Angelo Casanova, Professor of Greek Literature at the University of Florence, finds in Prometheus a reflection of an ancient, pre-Hesiodic trickster-figure, who served to account for the mixture of good and bad in human life, and whose fashioning of men from clay was an Eastern motif familiar in Enuma Elish; as an opponent of Zeus he was an analogue of the Titans, and like them was punished. As an advocate for humanity he gains semi-divine status at Athens, where the episode in Theogony in which he is liberated is interpreted by Casanova as a post-Hesiodic interpolation.
# Prometheus had a small shrine in the Kerameikos, or potter's quarter, of Athens, not far from the Academy. The Academy had its own altar dedicated to Prometheus. According to the 2nd-century AD Greek traveler Pausanias, this site was central to a torch race dedicated to Prometheus.
# Pausanias also wrote that the Greek cities of Argos and Opous both claimed to be Prometheus' final resting place, each erecting a tomb in his honor.
# Finally, Pausanias attested that in the Greek city of Panopeus there was a cult statue claimed by some to depict Prometheus, for having created the human race there
The two most prominent aspects of the Prometheus myth – the creation of man from clay and the theft of fire – have parallels within the beliefs of many cultures throughout the world:
The creation of man from clay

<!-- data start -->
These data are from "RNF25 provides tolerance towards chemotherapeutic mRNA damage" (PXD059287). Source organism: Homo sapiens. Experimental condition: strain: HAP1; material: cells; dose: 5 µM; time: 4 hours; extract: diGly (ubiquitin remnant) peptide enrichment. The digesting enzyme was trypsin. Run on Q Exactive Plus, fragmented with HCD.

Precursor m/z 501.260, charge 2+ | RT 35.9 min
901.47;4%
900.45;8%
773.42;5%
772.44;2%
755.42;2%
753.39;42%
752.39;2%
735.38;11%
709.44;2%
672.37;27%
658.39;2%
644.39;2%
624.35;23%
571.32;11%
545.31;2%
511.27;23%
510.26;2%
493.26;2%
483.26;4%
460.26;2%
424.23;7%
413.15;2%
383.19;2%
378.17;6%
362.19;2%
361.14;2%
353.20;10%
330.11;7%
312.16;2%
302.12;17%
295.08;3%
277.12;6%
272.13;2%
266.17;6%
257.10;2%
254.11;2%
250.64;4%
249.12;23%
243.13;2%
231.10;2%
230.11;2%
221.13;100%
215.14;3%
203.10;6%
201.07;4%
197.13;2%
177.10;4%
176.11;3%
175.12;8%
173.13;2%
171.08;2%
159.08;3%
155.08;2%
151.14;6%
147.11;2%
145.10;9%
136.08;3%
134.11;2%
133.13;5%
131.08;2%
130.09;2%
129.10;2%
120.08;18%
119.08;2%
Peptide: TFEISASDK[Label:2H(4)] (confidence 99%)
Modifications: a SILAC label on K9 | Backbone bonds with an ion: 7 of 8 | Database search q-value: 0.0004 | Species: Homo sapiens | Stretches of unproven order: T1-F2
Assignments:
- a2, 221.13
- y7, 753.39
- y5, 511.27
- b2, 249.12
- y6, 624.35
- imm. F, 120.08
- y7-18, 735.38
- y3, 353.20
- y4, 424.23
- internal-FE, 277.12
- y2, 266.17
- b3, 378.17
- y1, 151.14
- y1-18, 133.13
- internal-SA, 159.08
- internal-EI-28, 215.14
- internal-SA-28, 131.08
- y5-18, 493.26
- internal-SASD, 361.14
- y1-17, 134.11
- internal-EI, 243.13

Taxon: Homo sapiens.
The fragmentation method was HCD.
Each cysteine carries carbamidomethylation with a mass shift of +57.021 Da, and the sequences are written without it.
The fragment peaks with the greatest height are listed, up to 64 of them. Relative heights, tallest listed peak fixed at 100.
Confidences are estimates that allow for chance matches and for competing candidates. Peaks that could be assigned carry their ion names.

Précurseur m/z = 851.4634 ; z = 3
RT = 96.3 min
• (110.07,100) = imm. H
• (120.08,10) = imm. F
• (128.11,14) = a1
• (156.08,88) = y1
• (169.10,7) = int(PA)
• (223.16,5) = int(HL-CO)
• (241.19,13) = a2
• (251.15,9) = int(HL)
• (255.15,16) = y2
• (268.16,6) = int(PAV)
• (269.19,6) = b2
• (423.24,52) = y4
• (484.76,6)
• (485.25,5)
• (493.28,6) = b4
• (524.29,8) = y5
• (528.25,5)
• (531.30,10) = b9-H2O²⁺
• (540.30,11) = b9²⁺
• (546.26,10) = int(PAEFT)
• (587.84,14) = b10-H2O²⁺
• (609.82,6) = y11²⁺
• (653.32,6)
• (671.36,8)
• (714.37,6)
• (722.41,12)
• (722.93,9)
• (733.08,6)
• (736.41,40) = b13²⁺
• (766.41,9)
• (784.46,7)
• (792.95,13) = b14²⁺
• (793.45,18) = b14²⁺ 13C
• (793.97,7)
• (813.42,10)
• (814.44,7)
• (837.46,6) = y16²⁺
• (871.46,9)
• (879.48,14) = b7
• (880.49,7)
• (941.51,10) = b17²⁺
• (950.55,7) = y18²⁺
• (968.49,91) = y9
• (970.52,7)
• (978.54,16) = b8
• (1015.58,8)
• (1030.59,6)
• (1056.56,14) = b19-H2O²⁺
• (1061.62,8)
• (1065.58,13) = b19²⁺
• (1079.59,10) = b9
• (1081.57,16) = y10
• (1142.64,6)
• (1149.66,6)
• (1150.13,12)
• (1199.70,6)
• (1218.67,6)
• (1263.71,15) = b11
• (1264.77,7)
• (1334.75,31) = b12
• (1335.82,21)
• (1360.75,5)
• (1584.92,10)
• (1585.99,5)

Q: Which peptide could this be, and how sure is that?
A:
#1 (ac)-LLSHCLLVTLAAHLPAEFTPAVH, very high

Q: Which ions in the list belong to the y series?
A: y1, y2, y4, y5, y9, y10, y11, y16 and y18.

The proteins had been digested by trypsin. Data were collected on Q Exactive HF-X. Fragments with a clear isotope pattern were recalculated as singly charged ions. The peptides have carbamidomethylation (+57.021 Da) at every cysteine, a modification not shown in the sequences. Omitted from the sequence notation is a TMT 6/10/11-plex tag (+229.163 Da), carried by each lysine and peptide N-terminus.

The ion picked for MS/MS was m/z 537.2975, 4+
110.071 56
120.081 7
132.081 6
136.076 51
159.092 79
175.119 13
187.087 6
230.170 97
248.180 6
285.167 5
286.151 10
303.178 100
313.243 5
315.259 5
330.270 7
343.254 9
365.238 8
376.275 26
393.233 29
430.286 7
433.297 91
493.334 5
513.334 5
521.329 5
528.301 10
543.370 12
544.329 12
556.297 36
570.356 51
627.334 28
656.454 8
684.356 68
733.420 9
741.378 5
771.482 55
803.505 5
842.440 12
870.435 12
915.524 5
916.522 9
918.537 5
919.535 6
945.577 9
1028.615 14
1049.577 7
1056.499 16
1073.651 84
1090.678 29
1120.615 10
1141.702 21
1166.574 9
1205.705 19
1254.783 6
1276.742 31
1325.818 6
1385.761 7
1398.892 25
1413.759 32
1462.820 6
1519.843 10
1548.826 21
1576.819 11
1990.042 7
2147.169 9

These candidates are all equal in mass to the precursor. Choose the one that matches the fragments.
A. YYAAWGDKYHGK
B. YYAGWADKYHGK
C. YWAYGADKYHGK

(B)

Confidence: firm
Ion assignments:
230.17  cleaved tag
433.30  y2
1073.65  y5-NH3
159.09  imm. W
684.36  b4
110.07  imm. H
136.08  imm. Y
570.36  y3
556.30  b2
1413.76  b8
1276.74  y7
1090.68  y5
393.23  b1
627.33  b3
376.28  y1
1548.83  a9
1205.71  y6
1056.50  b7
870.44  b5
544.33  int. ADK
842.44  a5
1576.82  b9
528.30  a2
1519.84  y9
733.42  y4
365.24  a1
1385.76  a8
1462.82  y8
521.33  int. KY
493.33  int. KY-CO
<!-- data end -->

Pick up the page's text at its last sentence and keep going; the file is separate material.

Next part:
* In the Babylonian creation epic Enuma Elish, the goddess Ninhursag created humans from clay.
* In Africa, the Yoruba culture holds that the god Obatala likewise created the human race from clay.
* In Egyptian mythology, the ram-headed god Khnum made people from clay in the waters of the Nile.
* In Chinese myth, the goddess Nüwa created the first humans from mud and clay.
* According to Genesis 2:7 "And the Lord God formed man of the dust of the ground, and breathed into his nostrils the breath of life; and man became a living soul."
* According to Qur'an[23:12–15], Allah created man from clay.
* Mayan myth holds that Tepeu and Kukulkán (Quetzalcoatl) made the first humans from clay, but they were unsatisfactory.
* The Māori people believe that Tāne Mahuta, god of the forest, created the first woman out of clay and breathed life into her.
The theft of fire
* According to the Rig Veda (3:9.5), the hero Mātariśvan recovered fire, which had been hidden from mankind.
* In Cherokee myth, after Possum and Buzzard had failed to steal fire, Grandmother Spider used her web to sneak into the land of light. She stole fire, hiding it in a clay pot.
* Among various Native American tribes of the Pacific Northwest and First Nations, fire was stolen and given to humans by Coyote, Beaver or Dog.
* According to some Yukon First Nations people, Crow stole fire from a volcano in the middle of the water.
* According to the Creek Native Americans, Rabbit stole fire from the Weasels.
* In Algonquin myth, Rabbit stole fire from an old man and his two daughters.
* In Ojibwa myth, Nanabozho the hare stole fire and gave it to humans.
* In Polynesian myth, Māui stole fire from the Mudhens.
* In the Book of Enoch, the fallen angels and Azazel teach early mankind to use tools and fire.
* In Norse mythology, the god Loki was bound to a rock. Above him is a large serpent which drips toxic venom upon him. His wife collects the poison in a bowl, but must empty it every time it gets full. As she is in the process of doing this, the snake proceeds to cover Loki in poison. Just as Prometheus gets his liver eaten only to have it grow back again, Loki is temporarily saved from venom only to have it drip on him once more.
* In Georgian mythology Amirani challenged the chief god and for that was chained on Caucasian mountains where birds would eat his organs.